But Mr. Rumsfeld was not satisfied with Gen. Shinseki's effort. According to news reports at the time, Mr. Rumsfeld wanted to go far beyond the Army's transformation plan, reducing the Army's force structure from Gen. Shinseki's mix of 10 heavy and light active-duty divisions to eight or fewer light divisions. Mr. Rumsfeld reportedly wanted to transfer the Army's heavy forces - armor and mechanized infantry - to the National Guard and Reserves. He also targeted Army programs such as the Crusader artillery system. These force structure and program decisions would spill over to create problems between the secretary and the Army during the Iraq War. No doubt he was retrospectively happy that his radical restructuring did not bear fruit when the wars in Iraq and Afghanistan required substantial numbers of ground troops.
While there was merit to some of Mr. Rumsfeld's decisions - just as there is to those of the Obama Pentagon - our experiences after Sept. 11 should provide a cautionary note. Then, as now, there was a heroic assumption at work: that the U.S. edge in emerging technologies, especially information technologies, would permit the United States to conduct short, decisive and relatively bloodless campaigns along the lines of the first Gulf War. The result was an approach that went under the name of "rapid decisive operations." A corollary held that traditional ground combat was a thing of the past and that future U.S. power would be based on precision strikes delivered by air (today it is unmanned aerial vehicles) in conjunction with special operations teams.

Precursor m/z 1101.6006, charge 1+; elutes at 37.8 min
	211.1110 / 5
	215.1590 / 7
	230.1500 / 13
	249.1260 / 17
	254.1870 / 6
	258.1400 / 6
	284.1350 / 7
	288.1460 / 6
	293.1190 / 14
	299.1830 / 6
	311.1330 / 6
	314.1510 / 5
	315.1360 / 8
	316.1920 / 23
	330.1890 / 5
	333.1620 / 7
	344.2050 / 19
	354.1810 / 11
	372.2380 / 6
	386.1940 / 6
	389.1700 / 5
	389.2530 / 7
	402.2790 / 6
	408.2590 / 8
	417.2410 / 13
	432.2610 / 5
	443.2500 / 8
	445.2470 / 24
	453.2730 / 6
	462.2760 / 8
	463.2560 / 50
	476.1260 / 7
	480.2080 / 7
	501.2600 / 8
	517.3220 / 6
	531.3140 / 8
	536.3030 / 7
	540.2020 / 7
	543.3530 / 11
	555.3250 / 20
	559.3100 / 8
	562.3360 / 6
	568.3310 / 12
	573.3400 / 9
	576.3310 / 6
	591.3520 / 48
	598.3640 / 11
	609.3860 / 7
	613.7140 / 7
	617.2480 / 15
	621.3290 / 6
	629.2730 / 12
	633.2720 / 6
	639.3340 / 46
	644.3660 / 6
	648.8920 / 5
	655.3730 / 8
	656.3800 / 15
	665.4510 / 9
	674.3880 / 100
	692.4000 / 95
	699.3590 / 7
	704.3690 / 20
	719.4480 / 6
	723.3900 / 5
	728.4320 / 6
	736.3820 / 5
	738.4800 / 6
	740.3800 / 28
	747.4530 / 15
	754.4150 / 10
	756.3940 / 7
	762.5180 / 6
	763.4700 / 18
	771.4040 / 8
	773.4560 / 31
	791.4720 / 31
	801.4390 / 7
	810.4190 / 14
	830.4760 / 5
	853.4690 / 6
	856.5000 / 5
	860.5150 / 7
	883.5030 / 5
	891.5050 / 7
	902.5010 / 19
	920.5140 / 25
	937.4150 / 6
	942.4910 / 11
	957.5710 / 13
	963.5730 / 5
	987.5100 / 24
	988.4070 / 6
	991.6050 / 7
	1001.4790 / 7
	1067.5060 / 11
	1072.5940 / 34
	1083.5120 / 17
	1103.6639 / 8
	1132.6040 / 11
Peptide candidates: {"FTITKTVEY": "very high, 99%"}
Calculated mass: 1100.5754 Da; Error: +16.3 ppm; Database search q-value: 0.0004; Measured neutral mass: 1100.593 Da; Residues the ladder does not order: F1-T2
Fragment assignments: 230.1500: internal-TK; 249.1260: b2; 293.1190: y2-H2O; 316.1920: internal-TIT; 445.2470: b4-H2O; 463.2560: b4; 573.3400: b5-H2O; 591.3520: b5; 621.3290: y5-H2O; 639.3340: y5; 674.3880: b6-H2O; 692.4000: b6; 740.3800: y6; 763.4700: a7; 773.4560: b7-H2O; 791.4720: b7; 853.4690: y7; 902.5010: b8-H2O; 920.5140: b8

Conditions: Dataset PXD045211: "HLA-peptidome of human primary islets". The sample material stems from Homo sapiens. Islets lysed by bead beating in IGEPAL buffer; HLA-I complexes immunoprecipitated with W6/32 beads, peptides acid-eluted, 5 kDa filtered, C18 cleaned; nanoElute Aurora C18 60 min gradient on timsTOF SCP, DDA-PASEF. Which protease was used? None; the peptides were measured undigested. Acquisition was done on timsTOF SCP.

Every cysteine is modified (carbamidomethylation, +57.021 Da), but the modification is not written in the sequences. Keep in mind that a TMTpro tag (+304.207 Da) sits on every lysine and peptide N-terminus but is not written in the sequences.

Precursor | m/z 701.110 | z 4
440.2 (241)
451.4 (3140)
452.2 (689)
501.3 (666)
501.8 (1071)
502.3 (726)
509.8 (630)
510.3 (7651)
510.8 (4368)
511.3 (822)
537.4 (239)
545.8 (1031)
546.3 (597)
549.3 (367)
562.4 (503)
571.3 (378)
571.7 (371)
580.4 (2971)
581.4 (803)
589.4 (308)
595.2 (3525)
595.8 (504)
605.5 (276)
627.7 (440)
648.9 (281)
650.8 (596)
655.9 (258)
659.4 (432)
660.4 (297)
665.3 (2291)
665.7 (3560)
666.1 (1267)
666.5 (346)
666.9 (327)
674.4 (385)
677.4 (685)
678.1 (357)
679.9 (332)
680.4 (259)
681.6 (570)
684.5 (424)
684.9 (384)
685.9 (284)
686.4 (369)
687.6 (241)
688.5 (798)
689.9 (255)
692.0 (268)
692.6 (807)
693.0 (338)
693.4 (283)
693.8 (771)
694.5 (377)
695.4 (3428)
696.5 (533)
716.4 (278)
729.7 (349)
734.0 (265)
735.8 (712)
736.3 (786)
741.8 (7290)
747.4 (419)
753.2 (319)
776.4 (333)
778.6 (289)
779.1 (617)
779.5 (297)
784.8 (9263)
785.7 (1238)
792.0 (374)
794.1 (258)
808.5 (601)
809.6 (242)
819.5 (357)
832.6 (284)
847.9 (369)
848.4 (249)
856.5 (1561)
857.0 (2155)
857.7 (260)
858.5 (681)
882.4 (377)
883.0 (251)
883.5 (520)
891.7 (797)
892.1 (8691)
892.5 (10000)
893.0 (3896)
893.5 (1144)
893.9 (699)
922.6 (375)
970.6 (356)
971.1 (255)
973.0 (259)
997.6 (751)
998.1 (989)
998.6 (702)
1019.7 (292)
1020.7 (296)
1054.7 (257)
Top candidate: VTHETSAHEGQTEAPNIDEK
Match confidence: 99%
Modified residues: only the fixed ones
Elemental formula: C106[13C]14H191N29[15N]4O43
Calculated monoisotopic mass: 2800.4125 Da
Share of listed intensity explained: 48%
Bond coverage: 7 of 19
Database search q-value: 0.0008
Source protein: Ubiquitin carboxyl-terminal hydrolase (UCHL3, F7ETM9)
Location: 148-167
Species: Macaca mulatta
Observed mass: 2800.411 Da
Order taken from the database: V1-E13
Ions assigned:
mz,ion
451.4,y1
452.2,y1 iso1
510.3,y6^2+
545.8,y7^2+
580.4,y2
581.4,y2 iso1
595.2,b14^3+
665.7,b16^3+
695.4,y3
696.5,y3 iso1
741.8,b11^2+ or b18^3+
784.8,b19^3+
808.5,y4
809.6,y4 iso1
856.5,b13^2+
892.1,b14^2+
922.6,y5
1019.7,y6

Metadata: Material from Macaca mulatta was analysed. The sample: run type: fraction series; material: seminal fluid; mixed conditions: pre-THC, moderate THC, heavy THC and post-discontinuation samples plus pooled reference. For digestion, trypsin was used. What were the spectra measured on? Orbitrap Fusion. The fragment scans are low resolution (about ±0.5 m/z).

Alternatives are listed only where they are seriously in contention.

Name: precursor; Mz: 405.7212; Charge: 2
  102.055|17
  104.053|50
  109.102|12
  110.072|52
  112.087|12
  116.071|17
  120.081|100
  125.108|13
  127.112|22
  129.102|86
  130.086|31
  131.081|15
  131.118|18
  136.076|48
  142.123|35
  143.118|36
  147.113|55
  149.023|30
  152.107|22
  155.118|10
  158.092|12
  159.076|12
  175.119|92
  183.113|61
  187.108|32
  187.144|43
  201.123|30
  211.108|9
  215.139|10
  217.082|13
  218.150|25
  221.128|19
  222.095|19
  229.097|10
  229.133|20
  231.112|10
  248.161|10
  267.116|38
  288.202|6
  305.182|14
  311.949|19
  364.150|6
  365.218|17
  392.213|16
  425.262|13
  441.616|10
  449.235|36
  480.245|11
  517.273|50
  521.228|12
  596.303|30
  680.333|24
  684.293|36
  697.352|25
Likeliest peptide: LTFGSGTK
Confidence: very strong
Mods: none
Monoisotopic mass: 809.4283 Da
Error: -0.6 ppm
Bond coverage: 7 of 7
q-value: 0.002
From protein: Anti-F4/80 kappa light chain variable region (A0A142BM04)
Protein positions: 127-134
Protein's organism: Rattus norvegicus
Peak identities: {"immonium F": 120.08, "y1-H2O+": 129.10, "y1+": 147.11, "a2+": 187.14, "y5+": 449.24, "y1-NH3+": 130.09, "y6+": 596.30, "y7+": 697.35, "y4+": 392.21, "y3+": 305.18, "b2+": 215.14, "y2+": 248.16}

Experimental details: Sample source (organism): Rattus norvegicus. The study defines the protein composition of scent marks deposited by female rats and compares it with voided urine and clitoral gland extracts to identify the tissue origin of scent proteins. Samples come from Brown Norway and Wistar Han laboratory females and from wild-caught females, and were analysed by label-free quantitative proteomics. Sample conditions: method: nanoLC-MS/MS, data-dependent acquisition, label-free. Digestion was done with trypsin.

Such strategic and operational happy talk - the idea that emerging weapons and information technology offered the promise of certainty and precision in warfare, and that since future wars would be short, strategic speed had become critical - was refuted by the wars in Afghanistan and Iraq, in which our adversaries responded in unexpected ways, adopting asymmetric and cost-incurring tactics. This is the danger we face today.
History seems to teach us that any force structure that is based on our purported ability to control events based on technological superiority is likely to fail at some point. The potential threats are too numerous and the very act of preparing for some reduces the likelihood that those are the ones we will face.
The Rumsfeld transformation case should be a warning to be very skeptical of attempts to eliminate or substantially reduce certain capabilities, e.g., land power, because we will only fight the kinds of wars that will permit us to leverage advanced technologies. Balanced forces have provided a hedge against uncertainty in the past and, as such, have served the interest of the United States well. As Afghanistan and Iraq demonstrated, sometimes we have to fight wars other than the ones we want to fight. And when we do, it is a good thing to have a robust ground combat capability.
Mackubin Thomas Owens is professor of national security affairs at the Naval War College and editor of Orbis, the journal of the Foreign Policy Research Institute.